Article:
With the recession in full effect, just about every level on the corporate ladder is feeling the heat. Much has been made about the compensation packages for executives and whether or not they are being affected. The truth of the matter is that no one has been able to completely hide from the current situation. Things are difficult from the top on down, and this is being reflected in some of the recent changes being made in many of the nation’s top firms. Their executives are having to deal with cuts in both salary and bonus compensation.

One of the reasons why this has been the case has to do with the stock market and the fact that many executive bonuses are tied to the success of a company’s stock. Take Arunis Chesonis for example. The PAETEC executive had been making more than $1,000,000 annually, but in 2008, he saw his total compensation package drop to just above a half million. Though the majority of these executives are still making enough to put food on the table, the percentage declines are enough to scare many people in the current economy. It extends to lots of different industries and areas that were thought to be secure.

The scariest thing about executive compensation and the current recession is that a number of industries that were otherwise stable are seeing their CEOs and associates take dramatic cuts. Some law firms, for instance, have done away with the old lockstep form of compensation. Instead of paying every member of the firm equally based upon their experience, these firms are starting to pay associates based upon just how well they perform. As you might expect, this change has resulted in many individuals making less than they were under the old system and it’s resulted in less compensation overall for a field that had been pretty healthy.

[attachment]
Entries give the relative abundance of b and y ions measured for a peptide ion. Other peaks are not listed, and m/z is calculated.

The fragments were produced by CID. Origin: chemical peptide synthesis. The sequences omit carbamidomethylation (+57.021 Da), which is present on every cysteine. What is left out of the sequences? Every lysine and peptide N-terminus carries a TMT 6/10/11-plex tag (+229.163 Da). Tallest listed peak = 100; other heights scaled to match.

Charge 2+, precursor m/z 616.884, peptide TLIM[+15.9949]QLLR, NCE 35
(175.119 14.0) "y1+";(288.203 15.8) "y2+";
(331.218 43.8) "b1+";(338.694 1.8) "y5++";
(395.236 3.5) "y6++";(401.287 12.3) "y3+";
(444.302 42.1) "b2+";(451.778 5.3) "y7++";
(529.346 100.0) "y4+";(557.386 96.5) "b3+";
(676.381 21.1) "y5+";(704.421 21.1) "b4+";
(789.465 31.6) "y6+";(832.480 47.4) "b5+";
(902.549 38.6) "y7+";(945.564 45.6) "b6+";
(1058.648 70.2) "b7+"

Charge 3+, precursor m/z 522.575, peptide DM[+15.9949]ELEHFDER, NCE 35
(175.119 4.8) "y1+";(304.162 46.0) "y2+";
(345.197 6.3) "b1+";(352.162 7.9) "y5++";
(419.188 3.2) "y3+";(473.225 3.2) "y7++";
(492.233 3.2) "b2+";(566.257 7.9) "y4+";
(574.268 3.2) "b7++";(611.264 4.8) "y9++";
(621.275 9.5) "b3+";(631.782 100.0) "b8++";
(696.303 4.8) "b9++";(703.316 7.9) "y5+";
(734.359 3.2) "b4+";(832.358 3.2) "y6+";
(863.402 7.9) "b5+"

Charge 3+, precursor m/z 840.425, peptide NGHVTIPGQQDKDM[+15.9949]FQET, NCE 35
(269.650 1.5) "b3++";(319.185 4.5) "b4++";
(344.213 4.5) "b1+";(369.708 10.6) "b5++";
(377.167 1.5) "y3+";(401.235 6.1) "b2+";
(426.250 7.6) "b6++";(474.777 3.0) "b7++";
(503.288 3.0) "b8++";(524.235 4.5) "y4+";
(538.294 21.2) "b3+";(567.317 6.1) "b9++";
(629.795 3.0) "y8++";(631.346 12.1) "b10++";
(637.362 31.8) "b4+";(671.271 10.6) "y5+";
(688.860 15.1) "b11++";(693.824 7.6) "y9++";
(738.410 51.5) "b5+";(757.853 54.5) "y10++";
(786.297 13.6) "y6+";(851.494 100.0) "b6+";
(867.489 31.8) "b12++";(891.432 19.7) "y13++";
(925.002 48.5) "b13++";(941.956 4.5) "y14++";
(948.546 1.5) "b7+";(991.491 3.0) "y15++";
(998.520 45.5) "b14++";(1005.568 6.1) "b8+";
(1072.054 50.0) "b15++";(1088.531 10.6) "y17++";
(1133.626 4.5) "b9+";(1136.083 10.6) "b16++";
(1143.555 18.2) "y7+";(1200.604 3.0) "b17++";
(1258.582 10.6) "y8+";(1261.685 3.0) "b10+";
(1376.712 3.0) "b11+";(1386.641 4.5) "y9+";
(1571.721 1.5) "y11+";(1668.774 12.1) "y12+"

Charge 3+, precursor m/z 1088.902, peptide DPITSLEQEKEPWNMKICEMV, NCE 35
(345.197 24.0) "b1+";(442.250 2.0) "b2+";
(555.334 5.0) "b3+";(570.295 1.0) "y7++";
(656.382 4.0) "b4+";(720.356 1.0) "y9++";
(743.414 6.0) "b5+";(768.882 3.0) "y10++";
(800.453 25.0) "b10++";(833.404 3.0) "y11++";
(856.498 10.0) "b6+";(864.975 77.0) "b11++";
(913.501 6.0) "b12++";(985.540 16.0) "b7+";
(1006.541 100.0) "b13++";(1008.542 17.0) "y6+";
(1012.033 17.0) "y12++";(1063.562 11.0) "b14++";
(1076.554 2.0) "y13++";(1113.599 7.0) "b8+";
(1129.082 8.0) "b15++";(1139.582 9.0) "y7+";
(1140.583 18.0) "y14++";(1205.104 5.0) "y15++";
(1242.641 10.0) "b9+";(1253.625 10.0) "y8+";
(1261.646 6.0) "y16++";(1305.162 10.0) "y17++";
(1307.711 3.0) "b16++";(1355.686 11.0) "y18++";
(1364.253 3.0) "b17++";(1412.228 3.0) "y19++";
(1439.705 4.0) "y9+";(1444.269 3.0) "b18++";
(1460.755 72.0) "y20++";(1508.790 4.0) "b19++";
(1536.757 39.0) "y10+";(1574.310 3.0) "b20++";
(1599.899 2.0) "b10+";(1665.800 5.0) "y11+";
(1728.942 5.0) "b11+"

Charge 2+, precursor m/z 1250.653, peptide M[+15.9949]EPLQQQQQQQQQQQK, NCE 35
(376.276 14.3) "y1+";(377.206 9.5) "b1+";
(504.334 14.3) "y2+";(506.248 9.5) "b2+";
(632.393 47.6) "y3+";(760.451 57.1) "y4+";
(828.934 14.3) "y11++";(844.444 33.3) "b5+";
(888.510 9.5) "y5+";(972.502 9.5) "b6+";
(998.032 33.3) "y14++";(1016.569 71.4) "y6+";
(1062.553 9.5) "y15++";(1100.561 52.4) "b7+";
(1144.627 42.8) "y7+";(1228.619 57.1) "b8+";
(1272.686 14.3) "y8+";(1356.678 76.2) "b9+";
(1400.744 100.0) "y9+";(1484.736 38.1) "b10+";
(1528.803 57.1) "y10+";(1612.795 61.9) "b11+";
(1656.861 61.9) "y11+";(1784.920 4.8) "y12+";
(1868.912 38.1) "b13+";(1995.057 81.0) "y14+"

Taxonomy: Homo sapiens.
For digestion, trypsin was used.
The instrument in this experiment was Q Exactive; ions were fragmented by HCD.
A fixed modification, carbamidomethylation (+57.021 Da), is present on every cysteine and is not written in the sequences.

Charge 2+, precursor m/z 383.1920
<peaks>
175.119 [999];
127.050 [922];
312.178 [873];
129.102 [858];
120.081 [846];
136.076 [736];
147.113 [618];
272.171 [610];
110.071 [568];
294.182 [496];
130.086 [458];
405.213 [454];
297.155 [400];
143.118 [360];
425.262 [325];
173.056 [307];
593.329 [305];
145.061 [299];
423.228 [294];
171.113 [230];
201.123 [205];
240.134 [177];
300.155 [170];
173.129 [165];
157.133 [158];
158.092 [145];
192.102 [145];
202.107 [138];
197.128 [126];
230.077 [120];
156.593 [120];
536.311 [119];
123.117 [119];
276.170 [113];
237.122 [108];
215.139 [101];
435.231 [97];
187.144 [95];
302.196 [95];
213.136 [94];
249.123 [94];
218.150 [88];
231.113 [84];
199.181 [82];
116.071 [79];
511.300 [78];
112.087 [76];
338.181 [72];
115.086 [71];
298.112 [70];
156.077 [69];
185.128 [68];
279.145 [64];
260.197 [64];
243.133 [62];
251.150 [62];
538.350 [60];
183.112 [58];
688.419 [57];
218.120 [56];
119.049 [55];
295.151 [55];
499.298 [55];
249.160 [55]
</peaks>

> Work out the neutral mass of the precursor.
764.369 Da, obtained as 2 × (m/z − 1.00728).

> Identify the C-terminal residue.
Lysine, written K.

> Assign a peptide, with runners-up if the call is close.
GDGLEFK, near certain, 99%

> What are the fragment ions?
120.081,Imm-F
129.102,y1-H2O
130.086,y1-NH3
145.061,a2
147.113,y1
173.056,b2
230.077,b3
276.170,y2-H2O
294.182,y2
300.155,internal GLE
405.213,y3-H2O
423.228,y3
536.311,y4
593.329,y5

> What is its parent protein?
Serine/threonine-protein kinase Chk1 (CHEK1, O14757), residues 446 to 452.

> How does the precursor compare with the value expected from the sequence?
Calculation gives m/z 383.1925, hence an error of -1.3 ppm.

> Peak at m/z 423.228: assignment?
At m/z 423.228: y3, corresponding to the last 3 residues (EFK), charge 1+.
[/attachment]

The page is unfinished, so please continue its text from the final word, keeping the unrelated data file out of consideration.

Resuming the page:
For the majority of CEOs out there, this problem is being compounded by the fact that they have retirement funds and pensions that are filled with the company’s stock. That might have been a good thing a few years ago, but now the prices of those stocks have fallen for the most part. Where they used to have a great deal of company interest tied up in the ownership of those shares, they are now left with much less overall in their total package. The bigger question then becomes, “Are CEOs and the like in for more cuts in the near future?”

This depends upon just how bad the economy gets, but one would have to think that the current recession as about run its course in terms of reduced compensation. The majority of CEOs out there are still doing well, but reports of them still raking in huge bonuses are mostly overblown. They are struggling right along with their company, at least in relative terms. The salaries are still cushy, it is just that the majority of big dollar bonuses have taken a pretty hard hit over the last 24 months.



Source by Joe Cline